Table of Contents

makalani bandele | “unit_33,
                                 a higher-level unit now”

Felicity Sheehy | “Stations”

George Rawlins | “To Be Human”

                            | “Epistle to the Hangman’s Mistress”

Vernita Hall | “Chauvet Cave: Divination”

 

April 2021 Poetry Feature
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March 2021 Poetry Feature: Sylvie Durbec

Poem by SYLVIE DURBEC, translated from the French by DENIS HIRSON

Sylvie Durbec was born in Marseille and lives in Provence, near Avignon. She writes texts in both prose and poetry, as well as painting and making collages. The many books she has published over the past twenty years include the prose-poetry memoire Marseille : éclats et quartiers (Marseille, fragments and quarters) which won the prestigious Jean Follain prize; Prendre place (Taking  place) concerning the internment camp at Douadic in France and Soutine, a prose-poem about the painter, published in The Common. This year she has published 50 carrés du jour (50 squares of the day) and Ça qui me poursuit (That which pursues me).

Denis Hirson grew up in South Africa and has lived in France since 1975. He has published nine books, several concerning the memory of South Africa under apartheid. The latest, both published in 2017, are Footnotes for the Panther, ten conversations with William Kentridge, and Ma langue au chat, in French, concerning the torture and delight of speaking and writing in that language.

 

Table of Contents 

  • The Ignorance of Beasts 

 

 

The Ignorance of Beasts

I still don’t know how to type a tilde on a computer keyboard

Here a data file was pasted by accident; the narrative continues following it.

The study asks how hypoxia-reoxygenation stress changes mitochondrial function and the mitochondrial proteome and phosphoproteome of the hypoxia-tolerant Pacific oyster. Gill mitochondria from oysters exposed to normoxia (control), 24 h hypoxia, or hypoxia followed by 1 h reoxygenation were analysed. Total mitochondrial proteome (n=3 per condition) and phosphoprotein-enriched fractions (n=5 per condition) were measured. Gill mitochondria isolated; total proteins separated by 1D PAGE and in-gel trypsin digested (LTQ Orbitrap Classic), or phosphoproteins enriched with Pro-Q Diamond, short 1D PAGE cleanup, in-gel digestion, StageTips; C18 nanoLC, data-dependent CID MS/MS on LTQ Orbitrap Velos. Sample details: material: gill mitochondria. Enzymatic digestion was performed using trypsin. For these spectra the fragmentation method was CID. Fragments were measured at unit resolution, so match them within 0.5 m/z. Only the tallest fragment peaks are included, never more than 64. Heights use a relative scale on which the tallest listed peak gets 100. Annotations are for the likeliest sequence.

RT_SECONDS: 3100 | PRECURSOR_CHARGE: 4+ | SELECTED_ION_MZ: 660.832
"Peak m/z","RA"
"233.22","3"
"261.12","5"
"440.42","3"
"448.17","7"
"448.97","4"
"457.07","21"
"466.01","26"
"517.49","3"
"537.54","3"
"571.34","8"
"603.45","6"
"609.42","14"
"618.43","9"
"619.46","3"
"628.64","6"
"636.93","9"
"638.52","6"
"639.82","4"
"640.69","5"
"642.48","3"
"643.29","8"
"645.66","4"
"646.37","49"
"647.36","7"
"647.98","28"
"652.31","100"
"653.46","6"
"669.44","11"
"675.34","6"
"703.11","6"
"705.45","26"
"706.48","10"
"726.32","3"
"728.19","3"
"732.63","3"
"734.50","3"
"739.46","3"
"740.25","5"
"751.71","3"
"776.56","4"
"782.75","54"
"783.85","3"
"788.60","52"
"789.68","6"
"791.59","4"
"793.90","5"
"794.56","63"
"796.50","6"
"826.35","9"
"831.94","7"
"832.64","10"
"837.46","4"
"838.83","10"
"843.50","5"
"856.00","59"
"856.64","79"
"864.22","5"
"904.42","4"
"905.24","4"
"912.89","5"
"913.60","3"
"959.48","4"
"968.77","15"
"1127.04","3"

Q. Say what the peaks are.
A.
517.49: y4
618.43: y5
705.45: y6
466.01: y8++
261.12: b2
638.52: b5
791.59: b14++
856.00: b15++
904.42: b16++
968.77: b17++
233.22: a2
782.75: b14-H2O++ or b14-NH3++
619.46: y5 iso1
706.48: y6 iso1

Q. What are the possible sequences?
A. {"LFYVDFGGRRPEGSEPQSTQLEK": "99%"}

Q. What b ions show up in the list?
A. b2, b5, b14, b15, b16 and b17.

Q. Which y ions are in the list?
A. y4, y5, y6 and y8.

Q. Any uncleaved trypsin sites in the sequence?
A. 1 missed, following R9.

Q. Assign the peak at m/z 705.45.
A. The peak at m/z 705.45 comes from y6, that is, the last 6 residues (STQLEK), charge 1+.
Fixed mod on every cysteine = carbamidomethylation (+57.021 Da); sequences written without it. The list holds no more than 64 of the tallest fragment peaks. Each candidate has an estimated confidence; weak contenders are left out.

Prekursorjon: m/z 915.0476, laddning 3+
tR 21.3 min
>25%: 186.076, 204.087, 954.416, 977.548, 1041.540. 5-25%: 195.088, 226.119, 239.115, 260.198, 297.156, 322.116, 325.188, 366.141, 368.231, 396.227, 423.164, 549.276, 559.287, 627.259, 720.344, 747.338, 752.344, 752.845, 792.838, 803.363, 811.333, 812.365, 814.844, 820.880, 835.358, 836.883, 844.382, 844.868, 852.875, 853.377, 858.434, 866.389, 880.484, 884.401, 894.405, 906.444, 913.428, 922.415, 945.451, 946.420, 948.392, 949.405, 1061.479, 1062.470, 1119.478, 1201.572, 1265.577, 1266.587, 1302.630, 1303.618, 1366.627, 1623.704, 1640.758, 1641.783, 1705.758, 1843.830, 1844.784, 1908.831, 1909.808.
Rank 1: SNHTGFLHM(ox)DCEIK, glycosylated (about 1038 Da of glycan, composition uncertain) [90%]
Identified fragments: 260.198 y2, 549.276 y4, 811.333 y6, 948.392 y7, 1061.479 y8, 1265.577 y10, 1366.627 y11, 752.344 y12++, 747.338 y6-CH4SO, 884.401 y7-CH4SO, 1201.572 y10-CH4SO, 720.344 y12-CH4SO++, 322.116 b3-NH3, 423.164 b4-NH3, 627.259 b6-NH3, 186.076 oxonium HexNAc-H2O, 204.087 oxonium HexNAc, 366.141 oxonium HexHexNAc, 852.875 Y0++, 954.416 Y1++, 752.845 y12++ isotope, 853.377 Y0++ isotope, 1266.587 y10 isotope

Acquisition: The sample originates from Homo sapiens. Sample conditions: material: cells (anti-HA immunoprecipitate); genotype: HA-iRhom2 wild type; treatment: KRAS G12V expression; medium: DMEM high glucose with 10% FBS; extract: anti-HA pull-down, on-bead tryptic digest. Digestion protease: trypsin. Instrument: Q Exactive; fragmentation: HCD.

when writing the name of a Spanish or Portuguese writer I love.

 

Nor do I know what poetry is. 

 

March 2021 Poetry Feature: Sylvie Durbec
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January 2021 Poetry Feature: Bruce Bond

Happy New Year! We begin 2021 by welcoming BRUCE BOND back to The Common.

Bruce Bond is the author of twenty-seven books, including, most recently, Black Anthem, Gold Bee, Sacrum, Blackout Starlight: New and Selected Poems 1997–2015, Rise and Fall of the Lesser Sun Gods, Frankenstein’s Children, Dear Reader, Plurality and the Poetics of Self, Words Written Against the Walls of the City, and The Calling.

Table of Contents

  • Patmos III
  • Patmos V
January 2021 Poetry Feature: Bruce Bond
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December 2020 Poetry Feature: Denise Duhamel and Jeffrey Harrison

Poems by DENISE DUHAMEL and JEFFREY HARRISON

 

This month we welcome back longtime contributors Denise Duhamel and Jeffrey Harrison to our pages.

 

Table of Contents:

            Denise Duhamel
                        – 2020
                        – American Sestina, 2019

            Jeffrey Harrison
                        – The Mount

December 2020 Poetry Feature: Denise Duhamel and Jeffrey Harrison